PyVCF currently works with Python 2.6, aside from vcf_filter.py, which uses argparse and thus requires 2.7. Biopython currently supports 2.5+. Making PyVCF compatible with 2.5 might be too great of an undertaking, and thus making my variant project compatible with 2.5 might not be possible. Biopython may be ready to deprecate 2.5 support, so I am tentatively planning to write my project with 2.6 compatibility in mind and wait to merge back into Biopython when a 2.6+ release is planned. Based on the timeline in the news post discussing dropping 2.4 support, the last version of Biopython to support 2.5 could conceivably be released in 2012 (Python 2.5 was released six years ago, September 2006, according to Guido’s history). I’ll defer to Peter’s judgment on this topic, of course.
This week I will solidify the structure so I am ready for the end of the community bonding period and the start of coding on May 21.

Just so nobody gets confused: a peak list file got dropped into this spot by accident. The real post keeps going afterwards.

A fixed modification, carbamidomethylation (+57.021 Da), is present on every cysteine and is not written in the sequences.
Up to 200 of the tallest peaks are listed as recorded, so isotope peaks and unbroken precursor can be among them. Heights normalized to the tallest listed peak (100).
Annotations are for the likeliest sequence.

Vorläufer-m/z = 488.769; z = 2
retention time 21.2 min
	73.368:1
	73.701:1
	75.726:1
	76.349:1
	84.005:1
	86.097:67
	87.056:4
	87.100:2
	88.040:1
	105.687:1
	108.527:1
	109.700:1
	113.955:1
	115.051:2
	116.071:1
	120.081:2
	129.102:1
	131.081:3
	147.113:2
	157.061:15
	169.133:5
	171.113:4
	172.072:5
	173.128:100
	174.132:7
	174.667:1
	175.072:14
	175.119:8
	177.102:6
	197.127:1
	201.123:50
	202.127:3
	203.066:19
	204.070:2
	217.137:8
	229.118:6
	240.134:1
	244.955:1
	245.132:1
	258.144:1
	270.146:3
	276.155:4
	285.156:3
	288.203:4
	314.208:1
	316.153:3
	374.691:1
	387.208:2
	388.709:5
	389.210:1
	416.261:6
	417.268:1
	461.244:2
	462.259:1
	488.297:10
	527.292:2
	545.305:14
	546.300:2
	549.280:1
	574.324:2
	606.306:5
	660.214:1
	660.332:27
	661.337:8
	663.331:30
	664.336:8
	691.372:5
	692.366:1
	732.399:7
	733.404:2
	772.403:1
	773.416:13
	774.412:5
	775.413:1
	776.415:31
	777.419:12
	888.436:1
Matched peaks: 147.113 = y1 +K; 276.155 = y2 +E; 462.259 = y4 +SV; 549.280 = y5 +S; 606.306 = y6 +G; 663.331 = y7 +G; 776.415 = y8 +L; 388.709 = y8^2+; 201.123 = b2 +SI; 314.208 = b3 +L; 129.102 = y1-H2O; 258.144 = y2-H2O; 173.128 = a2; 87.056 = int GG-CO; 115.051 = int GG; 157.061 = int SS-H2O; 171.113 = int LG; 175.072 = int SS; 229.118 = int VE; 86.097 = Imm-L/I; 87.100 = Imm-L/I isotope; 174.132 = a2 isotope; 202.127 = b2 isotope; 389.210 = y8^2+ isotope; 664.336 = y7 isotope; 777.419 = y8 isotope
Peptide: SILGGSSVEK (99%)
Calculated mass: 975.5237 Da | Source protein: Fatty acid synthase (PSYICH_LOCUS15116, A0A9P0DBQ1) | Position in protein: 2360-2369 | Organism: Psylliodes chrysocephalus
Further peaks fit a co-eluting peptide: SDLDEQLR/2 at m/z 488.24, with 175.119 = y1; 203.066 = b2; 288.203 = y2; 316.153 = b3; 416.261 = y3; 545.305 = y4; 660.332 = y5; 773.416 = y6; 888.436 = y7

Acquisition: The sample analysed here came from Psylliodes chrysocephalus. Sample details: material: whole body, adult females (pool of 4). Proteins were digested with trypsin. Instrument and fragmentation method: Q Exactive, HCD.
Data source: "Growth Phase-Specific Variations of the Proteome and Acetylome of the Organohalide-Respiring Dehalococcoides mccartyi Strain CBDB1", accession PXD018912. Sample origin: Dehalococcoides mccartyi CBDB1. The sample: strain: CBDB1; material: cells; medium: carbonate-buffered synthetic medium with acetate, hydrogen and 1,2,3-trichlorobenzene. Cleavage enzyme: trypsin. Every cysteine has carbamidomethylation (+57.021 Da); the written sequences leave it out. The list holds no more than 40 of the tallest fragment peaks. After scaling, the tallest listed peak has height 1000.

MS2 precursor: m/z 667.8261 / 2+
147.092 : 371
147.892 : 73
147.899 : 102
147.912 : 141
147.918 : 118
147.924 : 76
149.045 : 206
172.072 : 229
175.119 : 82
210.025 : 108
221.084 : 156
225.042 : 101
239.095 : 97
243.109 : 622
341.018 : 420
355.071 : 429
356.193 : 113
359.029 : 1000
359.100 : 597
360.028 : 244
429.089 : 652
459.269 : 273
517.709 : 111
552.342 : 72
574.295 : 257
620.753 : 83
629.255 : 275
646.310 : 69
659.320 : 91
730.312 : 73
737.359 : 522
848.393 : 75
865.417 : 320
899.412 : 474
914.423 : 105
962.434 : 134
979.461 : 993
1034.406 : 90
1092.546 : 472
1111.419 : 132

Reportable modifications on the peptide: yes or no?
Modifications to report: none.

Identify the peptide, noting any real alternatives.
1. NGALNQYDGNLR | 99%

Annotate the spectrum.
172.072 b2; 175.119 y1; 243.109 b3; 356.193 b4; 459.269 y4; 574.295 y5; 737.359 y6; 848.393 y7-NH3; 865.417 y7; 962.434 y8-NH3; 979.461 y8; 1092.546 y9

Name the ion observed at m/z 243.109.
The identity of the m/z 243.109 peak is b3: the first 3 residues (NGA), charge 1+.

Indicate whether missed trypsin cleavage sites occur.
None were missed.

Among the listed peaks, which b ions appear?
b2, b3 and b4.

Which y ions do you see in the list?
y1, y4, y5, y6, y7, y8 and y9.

Mailing list thread: http://lists.open-bio.org/pipermail/biopython-dev/2012-May/009637.html
06 5 / 2012
“If I had an hour to solve a problem I’d spend 55 minutes thinking about the problem and 5 minutes thinking about solutions.”
The second week of the GSoC community bonding phase overlapped with my finals week, so my work has been primarily limited to the cognitive stage. I’m glad for the enforced planning time before coding; I’ve made some important refinements to my overall plan.
I got caught up on some reading, too. I posted a picture of my stack of books. I am now almost finished with The Pragmatic Programmer (1999, Andrew Hunt and David Thomas). While I don’t agree with all of their ideas (such as “write your own pseudocode to autogenerate all code!” and “UML is for dummies”), their overall philosophy is sound. Plan but don’t overplan, structure but don’t get bogged down in it. I’ve also been brushing up on my OO theory with Programming with Objects (2003, Avinash Kak). I’ve actually met Professor Kak; he teaches here at Purdue University. The book is focused on C++ and Java, but I’m still able to get the theoretical background I’m looking for. I finally wrapped my brain around how polymorphism is implemented as well as the theoretical and practical distinctions between IsA (inheritance) and HasA (aggregation and composition).